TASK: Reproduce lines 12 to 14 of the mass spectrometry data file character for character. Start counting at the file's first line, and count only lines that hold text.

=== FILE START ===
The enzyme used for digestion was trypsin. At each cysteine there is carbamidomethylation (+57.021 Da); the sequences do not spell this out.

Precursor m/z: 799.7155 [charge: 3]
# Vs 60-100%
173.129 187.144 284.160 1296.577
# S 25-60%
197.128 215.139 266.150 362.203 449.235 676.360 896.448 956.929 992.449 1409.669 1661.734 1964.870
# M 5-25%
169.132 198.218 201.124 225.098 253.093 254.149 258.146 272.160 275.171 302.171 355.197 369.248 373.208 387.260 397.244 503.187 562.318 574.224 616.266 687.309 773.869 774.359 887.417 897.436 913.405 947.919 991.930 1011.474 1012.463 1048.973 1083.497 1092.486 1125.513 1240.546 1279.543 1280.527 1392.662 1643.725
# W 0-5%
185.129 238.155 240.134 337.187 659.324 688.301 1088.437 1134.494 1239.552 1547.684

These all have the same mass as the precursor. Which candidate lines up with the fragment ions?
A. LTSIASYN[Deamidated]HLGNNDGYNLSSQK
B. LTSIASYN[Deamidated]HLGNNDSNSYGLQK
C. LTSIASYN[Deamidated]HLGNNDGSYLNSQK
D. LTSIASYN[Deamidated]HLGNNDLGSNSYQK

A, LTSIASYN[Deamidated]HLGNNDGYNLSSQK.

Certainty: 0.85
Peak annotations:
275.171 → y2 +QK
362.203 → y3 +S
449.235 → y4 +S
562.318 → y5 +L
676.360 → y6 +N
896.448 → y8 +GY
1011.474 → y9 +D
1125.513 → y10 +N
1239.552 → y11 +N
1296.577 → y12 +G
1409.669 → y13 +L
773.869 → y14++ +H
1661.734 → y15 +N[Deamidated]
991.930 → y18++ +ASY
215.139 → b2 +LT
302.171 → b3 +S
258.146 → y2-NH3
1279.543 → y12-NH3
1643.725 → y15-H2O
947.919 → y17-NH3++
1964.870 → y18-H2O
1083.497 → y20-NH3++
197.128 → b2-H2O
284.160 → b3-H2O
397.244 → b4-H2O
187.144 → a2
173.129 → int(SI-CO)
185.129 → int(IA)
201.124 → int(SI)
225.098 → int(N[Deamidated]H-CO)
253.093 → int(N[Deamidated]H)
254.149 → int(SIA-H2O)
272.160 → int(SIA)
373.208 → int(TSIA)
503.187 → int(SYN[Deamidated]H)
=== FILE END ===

A. LTSIASYN[Deamidated]HLGNNDGYNLSSQK
B. LTSIASYN[Deamidated]HLGNNDSNSYGLQK
C. LTSIASYN[Deamidated]HLGNNDGSYLNSQK